MIKHAIL GORBACHEV has been wined and dined in Tokyo, but a different sort of reception awaits the Soviet leader when he returns home this weekend. Labor unrest is spreading across the Soviet Union, this week among industrial workers in the Ukraine, next week perhaps in a general strike across Russia. Political demands, including the resignation of the government, are prominent in every strike action.
At the same time, anti-Gorbachev rumblings inside the Communist Party are growing. Party organizations around the country are planning to turn the planned plenary meeting of the party Central Committee on April 24 into a forum for attack on Mr. Gorbachev, who is party leader.
The strike wave continues to be led by the militant miners, about 300,000 of whom have stopped work since the beginning of March, demanding the ouster of the government. The government claims that huge losses, including of steel and energy production, are rippling through the economy as a result of the strike.
Despite a report Wednesday that one large mine returned to work, the strike is holding. The independent daily Kuranty reports 82 mines and 14 mine-related enterprises in the Ukrainian Donbas region are on strike. In the Russian Kuzbass, in the northern Urals, and on Sakhalin Island, 131 mines and related enterprises are shut down. The Raspadskaya pit in Siberia resumed work only after the mine was shifted from central government control to the jurisdiction of the Russian government, led by Boris Yeltsin .
In Kiev in the Ukraine, miners and other workers protested last Sunday. A number of active-duty soldiers attended, the Soviet government daily Izvestia said.
At a larger rally on April 16, miners from all over the Ukraine set up a republican strike committee. They demanded dissolution of the Soviet and Ukrainian parliaments and dissolution of Communist Party cells in factories and in all military, KGB (secret police), and police units. They called for nationalizing party property.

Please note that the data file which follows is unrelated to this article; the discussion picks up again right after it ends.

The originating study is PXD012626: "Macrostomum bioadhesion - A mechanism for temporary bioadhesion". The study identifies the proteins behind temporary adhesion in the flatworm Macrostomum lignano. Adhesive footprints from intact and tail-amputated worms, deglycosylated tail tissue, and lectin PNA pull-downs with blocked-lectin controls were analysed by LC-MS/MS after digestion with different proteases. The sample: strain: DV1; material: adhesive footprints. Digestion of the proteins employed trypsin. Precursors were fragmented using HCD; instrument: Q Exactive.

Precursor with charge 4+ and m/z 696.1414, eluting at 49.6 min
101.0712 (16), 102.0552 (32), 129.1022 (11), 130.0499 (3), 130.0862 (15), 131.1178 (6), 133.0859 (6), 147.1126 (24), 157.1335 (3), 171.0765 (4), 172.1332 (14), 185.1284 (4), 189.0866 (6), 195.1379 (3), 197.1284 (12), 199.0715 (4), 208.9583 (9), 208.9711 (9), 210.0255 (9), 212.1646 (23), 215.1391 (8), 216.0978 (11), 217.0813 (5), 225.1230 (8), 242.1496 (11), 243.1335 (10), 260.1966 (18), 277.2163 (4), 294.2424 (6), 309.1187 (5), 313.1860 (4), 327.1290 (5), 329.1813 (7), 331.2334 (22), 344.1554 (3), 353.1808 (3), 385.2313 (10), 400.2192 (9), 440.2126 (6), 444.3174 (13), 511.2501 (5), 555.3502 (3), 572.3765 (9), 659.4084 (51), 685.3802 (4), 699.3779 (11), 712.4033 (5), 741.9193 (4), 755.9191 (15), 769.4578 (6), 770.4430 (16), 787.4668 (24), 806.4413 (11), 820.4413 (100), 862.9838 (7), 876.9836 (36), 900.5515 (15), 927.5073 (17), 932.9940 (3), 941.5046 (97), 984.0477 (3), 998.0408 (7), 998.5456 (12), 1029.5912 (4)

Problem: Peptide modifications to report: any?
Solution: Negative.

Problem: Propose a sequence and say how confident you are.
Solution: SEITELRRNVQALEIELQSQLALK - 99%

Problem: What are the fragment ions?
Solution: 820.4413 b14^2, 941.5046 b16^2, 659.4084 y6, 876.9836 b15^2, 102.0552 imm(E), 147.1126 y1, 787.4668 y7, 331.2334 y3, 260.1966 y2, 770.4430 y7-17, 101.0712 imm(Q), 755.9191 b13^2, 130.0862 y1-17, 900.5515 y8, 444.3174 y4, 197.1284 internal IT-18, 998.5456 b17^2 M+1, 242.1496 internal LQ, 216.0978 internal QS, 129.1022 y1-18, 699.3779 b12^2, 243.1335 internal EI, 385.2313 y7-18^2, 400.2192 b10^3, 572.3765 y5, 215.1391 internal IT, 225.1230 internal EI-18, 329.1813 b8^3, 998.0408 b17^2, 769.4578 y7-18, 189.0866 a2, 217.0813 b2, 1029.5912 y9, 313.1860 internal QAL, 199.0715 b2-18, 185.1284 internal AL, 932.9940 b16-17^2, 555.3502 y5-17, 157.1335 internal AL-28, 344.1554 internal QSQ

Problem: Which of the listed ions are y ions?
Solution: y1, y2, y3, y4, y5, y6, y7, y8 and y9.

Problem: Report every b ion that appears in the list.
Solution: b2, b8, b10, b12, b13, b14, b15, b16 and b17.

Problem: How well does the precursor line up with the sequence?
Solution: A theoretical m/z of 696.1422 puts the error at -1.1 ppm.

On the same day, "warning" strikes took place across Kiev, led by municipal transport workers. A senior executive at a major Kiev industrial plant said antigovernment feelings became deeply entrenched after price hikes were introduced this month. Demands to oust Gorbachev are voiced not only by workers, he reports, but also by party apparatus officials at the district and regional level.
In Byelorussia, where workers staged a general strike last week, tense talks are taking place between the strike committee and the republican government. The committee is planning to resume strikes on April 23 if its basic demands, which include new parliamentary elections, are not met. Students are organizing strike committees to join the workers.
In Russia, the leadership of the federation of Russian independent trade unions has called for a warning strike on April 26 to press economic demands and back the miners. On April 16, representatives of workers at the giant Kirov factory in Leningrad met to draft a list of political demands similar to those of the miners and to plan a strike. Miners representatives attended, said the Postfactum news agency report.
The Soviet parliament, meanwhile, is considering an amendment to the labor law which would ban "political strikes." It is expected to be adopted next week. But without massive use of armed force, it is difficult to see how that law could be enforced. At this point, only Mr. Yeltsin has the authority to call workers back to work. Speaking at a Wednesday press conference in Paris, he said he opposed strike bans.
The Communist Party daily Pravda attacked the strike committees in a front-page editorial Wednesday, calling them "unconstitutional." But the party ranks seem to have little taste for taking on the workers. Instead, they are focusing on Gorbachev. Party leaders from major cities, meeting in Smolensk on April 15, issued an appeal that accused Gorbachev of "undermining the authority of the party and the peoples' confidence in it." They demanded that the party leadership be called to account at the coming plenum for its mistakes.
Similar calls have been issued by the Kiev party committee, by the Leningrad party committee, by the Byelorussian Communist Party, and others, sparking rumors that a move to oust Gorbachev as party leader is under way.